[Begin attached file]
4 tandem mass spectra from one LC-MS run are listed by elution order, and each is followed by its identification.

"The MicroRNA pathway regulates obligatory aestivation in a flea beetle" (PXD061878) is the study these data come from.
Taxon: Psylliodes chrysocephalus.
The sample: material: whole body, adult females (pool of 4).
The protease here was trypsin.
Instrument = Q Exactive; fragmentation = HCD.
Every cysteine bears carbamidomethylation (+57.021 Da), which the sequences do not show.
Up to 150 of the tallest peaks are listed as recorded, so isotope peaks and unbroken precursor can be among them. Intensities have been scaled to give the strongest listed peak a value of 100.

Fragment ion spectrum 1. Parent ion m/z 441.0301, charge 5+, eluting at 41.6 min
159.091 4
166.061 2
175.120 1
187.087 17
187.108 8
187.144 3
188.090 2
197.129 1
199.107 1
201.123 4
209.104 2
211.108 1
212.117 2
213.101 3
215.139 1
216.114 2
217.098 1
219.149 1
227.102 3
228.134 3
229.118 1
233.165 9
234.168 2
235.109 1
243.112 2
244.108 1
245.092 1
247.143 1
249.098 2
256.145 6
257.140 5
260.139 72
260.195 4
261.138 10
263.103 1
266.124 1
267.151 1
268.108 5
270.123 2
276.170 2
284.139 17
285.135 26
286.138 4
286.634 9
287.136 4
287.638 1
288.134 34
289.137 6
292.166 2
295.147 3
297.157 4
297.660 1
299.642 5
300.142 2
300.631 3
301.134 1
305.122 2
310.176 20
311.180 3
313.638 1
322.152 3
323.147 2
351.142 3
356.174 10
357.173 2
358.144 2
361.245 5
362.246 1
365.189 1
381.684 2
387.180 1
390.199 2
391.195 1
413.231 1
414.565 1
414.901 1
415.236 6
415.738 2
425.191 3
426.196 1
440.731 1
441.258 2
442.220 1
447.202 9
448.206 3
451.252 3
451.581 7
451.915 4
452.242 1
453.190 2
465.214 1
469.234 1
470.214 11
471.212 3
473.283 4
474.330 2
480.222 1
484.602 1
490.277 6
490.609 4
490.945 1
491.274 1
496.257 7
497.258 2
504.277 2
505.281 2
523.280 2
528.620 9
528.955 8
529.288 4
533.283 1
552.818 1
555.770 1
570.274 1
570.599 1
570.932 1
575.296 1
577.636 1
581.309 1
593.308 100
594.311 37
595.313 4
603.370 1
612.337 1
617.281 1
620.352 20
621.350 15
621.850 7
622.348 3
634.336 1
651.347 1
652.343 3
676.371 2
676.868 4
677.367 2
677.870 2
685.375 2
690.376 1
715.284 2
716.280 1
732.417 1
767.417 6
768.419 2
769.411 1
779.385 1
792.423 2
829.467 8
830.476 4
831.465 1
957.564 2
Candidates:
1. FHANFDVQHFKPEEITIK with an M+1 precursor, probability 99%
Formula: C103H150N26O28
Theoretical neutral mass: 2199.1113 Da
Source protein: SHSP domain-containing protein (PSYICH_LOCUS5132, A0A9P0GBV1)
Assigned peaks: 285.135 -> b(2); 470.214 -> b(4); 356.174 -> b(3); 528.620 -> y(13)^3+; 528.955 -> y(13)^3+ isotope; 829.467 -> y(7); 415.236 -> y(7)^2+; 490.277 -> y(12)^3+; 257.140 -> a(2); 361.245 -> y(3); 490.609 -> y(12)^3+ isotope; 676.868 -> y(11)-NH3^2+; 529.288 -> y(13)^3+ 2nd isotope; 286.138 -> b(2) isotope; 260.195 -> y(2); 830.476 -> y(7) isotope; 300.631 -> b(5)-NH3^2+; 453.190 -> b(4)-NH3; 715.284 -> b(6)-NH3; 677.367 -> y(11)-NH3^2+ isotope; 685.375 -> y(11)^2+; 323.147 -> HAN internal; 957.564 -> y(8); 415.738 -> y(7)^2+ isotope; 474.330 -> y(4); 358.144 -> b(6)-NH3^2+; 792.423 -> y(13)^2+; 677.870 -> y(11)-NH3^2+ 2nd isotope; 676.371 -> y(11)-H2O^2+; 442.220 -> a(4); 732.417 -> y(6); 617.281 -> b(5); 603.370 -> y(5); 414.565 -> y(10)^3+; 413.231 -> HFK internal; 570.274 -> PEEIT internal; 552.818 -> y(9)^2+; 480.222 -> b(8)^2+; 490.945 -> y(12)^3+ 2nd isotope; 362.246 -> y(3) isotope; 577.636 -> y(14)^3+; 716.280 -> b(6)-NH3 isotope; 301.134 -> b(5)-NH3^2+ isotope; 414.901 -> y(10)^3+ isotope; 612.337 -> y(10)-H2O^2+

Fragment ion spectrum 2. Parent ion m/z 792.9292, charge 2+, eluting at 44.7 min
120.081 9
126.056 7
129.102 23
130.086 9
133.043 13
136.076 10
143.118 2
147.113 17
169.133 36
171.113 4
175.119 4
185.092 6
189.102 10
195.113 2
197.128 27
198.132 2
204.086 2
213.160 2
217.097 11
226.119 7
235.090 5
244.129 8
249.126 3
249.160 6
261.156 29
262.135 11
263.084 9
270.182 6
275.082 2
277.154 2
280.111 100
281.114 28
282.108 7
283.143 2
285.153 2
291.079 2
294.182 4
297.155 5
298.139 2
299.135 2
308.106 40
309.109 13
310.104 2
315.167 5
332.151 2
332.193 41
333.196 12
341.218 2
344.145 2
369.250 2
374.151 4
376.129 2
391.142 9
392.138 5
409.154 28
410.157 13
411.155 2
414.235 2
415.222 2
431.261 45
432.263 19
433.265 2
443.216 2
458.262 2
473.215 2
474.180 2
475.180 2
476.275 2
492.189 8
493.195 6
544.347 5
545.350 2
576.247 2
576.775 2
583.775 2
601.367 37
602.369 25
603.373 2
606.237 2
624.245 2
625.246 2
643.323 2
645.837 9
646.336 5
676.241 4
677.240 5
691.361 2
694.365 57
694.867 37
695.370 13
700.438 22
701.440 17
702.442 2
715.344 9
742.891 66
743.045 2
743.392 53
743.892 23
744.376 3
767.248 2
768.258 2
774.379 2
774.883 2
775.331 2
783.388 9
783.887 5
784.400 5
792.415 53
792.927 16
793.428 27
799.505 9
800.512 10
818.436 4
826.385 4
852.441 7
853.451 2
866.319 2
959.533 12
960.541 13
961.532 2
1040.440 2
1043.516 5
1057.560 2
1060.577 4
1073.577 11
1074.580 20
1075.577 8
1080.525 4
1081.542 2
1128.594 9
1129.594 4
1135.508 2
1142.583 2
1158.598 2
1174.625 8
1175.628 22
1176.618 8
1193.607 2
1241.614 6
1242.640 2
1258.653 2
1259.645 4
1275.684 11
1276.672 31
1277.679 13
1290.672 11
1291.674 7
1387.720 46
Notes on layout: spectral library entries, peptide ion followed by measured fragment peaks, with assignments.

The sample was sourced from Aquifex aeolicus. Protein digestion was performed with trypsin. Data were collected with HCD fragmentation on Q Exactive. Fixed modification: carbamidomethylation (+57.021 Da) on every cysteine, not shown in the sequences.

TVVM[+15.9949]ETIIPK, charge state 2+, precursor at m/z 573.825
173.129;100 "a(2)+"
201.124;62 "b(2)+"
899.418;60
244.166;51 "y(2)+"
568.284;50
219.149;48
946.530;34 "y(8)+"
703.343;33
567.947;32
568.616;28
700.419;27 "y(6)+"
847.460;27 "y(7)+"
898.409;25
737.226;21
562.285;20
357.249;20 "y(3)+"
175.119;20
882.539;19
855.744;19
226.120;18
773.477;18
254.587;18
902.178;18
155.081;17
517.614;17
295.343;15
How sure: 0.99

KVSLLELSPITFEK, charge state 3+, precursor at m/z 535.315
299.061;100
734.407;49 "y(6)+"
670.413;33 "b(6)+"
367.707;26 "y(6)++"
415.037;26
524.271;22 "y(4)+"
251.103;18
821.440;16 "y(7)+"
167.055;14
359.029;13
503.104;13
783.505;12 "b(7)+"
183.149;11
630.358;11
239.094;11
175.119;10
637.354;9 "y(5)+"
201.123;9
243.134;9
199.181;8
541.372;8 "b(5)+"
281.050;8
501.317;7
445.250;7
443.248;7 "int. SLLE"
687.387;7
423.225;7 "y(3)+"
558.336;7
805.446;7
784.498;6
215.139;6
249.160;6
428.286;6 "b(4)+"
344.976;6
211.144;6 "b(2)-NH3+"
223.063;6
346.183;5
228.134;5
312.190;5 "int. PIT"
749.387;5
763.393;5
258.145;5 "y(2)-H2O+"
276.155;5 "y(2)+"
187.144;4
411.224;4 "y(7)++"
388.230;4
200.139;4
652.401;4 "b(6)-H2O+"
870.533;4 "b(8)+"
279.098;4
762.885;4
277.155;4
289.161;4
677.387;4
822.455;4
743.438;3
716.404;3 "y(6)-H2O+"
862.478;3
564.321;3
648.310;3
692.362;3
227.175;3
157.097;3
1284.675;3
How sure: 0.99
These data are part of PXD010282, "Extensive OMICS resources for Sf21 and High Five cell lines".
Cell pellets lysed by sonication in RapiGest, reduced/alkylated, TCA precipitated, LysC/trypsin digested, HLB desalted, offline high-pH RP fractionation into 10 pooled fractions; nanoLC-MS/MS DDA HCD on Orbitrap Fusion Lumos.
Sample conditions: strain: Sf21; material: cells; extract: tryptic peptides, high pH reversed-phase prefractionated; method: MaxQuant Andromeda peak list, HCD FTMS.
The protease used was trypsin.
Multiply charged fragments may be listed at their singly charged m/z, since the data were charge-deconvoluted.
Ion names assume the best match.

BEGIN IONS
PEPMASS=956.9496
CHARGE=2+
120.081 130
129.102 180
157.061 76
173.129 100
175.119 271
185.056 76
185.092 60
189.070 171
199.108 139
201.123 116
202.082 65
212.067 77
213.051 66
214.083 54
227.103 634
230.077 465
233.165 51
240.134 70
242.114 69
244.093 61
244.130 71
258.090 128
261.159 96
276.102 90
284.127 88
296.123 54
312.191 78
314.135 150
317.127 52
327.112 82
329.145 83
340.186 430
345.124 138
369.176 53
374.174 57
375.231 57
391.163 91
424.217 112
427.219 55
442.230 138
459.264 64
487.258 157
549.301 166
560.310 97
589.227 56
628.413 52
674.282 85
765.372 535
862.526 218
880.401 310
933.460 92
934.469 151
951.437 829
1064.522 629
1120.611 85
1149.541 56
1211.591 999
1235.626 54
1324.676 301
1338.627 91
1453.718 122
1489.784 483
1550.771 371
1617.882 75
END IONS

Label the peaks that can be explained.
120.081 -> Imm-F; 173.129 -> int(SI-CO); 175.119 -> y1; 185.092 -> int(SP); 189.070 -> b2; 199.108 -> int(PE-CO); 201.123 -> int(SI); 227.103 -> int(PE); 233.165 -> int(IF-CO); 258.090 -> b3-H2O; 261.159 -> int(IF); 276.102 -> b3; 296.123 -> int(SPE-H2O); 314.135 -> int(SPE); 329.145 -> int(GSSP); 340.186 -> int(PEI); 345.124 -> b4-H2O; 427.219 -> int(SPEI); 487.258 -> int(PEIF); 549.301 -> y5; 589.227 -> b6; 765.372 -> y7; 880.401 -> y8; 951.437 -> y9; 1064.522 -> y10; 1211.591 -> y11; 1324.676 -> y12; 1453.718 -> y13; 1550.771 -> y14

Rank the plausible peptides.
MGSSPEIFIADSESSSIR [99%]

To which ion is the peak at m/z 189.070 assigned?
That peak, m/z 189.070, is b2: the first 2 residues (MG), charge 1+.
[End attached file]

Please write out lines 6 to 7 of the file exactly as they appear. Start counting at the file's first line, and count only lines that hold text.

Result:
Instrument = Q Exactive; fragmentation = HCD.
Every cysteine bears carbamidomethylation (+57.021 Da), which the sequences do not show.